Black and white and dying all over

Just when you thought a bad idea couldn’t get worse, it did. In the 2018 federal budget, $50 million was designated to hire professional journalists to buttress local news coverage. On its face, the concept might appeal to some; use public money to tell the public what’s going on around the corner. But, can you really have a free press if it’s bought and paid for by Ottawa? Not by my definition.

Now, how does Ottawa foul things up even more? Why by creating a sketchy committee to advise who should enjoy the tax measures proposed in the 2019 budget. Lo and behold, the names announced today by Pablo Rodriguez, minister of Canadian heritage and multiculturalism, include every unionized beseecher and lollygagging lobby group for journalists that asked for help in the first place.

Multiculturalism has been a honey pot since the days of Stanley Haidasz, the first minister of state for multiculturalism, appointed in 1972 by Trudeau the Elder. Among this latest group cutting up the cash are Unifor, the National Ethnic Press, and the Canadian Association of Journalists.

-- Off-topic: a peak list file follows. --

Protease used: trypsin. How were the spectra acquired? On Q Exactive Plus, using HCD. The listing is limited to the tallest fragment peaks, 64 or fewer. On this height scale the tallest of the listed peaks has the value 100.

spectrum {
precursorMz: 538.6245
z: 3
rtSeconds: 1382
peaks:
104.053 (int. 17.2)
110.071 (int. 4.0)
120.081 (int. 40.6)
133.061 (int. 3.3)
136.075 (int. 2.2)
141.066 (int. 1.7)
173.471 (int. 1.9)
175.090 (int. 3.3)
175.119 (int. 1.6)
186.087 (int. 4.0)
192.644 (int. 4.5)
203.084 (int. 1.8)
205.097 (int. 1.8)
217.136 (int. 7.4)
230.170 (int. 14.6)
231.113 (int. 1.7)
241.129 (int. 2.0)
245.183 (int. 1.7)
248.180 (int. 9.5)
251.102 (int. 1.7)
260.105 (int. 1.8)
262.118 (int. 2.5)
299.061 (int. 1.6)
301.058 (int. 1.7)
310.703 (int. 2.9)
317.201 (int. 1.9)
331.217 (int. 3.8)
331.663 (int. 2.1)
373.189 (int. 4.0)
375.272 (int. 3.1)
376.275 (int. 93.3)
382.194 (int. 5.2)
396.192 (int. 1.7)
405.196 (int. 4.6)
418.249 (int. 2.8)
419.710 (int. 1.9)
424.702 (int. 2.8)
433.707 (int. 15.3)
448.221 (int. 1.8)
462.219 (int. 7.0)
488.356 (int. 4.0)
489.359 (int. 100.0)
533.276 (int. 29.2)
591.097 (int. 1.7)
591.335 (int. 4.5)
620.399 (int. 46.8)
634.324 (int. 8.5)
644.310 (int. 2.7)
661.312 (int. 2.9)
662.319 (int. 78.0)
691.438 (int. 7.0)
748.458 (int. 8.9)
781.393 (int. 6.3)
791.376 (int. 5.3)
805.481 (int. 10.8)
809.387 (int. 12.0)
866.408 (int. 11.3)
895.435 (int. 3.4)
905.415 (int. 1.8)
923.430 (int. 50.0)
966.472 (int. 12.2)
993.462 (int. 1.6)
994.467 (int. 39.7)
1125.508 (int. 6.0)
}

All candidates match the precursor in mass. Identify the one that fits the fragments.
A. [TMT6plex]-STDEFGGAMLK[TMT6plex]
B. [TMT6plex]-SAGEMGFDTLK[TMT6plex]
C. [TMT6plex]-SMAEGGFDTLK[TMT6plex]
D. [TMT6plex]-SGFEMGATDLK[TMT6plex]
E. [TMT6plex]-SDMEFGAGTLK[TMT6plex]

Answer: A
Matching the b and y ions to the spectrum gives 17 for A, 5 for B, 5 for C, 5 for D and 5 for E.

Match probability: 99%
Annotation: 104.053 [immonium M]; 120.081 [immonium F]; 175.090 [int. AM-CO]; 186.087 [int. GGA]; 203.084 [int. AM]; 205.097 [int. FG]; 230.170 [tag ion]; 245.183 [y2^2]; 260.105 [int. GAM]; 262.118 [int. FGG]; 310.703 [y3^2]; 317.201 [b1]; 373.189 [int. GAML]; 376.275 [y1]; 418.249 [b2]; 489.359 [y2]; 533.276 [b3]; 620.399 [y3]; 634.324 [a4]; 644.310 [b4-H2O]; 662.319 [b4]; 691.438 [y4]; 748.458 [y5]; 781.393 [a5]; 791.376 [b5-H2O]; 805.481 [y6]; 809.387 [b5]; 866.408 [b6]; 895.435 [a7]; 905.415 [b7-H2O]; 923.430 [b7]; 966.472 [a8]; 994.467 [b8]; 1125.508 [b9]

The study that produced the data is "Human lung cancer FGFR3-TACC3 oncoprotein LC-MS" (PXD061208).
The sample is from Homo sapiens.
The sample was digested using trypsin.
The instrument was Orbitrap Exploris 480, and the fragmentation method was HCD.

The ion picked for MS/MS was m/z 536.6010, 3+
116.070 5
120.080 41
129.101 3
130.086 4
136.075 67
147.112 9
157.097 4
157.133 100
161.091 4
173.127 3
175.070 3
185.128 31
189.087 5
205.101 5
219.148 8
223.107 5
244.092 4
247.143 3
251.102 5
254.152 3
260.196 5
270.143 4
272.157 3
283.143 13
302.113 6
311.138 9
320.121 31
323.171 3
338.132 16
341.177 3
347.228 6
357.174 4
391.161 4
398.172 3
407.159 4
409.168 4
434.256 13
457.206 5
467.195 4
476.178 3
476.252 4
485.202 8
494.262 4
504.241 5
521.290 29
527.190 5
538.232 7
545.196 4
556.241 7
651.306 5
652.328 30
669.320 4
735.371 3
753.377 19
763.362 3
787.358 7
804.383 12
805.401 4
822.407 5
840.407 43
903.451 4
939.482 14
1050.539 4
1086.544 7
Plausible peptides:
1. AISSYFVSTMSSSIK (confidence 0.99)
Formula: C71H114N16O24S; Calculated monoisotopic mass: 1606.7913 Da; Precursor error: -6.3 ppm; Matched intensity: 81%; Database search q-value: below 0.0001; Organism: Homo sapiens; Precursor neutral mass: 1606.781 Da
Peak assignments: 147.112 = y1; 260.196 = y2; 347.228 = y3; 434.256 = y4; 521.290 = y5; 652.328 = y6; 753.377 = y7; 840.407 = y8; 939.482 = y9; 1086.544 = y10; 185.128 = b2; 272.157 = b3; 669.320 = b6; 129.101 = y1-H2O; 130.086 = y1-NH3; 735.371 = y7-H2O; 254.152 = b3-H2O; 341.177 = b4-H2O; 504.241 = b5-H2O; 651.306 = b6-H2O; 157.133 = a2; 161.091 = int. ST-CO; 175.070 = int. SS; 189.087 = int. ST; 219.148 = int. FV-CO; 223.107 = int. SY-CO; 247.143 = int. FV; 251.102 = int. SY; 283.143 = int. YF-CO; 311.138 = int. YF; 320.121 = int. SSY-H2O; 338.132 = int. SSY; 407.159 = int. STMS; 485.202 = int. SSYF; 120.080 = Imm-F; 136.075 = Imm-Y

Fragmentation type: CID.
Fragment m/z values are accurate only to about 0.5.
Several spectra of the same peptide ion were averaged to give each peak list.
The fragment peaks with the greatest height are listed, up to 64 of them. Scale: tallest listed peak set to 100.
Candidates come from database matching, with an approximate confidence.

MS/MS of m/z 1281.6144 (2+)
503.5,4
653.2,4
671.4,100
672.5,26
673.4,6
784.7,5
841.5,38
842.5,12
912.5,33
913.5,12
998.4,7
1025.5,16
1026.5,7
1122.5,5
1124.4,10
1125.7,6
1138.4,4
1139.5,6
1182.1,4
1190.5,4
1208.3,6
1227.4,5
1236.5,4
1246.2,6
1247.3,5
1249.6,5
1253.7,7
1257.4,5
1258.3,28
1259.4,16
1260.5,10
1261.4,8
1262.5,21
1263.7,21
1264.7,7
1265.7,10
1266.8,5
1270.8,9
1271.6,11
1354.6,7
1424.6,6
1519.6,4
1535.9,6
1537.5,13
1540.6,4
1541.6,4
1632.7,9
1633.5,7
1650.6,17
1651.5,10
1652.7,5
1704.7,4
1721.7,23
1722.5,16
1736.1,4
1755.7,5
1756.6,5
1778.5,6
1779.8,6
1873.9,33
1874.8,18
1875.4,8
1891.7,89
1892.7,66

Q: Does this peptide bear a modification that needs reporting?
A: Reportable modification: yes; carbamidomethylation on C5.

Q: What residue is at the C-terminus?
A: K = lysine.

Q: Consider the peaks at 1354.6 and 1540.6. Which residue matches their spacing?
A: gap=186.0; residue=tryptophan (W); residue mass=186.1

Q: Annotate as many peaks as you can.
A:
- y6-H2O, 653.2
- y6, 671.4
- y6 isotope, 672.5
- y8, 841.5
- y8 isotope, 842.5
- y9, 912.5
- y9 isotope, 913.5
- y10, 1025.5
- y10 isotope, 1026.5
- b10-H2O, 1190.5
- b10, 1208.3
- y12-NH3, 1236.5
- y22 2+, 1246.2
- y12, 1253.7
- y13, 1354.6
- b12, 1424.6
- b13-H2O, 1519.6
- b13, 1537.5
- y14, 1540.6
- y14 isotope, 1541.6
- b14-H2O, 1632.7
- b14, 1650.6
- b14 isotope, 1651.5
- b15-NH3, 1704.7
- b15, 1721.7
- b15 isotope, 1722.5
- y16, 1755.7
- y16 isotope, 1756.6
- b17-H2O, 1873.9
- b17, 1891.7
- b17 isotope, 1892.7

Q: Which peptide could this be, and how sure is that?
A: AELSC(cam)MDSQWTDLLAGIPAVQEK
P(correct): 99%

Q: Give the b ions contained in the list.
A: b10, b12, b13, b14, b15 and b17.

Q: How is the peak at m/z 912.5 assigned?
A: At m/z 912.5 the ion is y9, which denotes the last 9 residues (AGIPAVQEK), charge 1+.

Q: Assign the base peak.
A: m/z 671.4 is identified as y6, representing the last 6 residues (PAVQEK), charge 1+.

No one is more unhappy than I am with the current state of journalism. Newspapers of long-standing have been replaced by social media outbursts. Magazines of record have been subsumed by memes. I no longer advise young people to consider going into journalism. There is little possibility of working your way up from the Nelson (B.C.) Daily to the Vancouver Sun, or radio station CJOB in Winnipeg to an on-air role with CTV. Or being discovered, like a nineteen-year-old Peter Mansbridge, making flight announcements at an airport.

So, what’s a government to do? Leave the media alone. Some practitioners will last longer than others. But all are doomed. With or without largesse.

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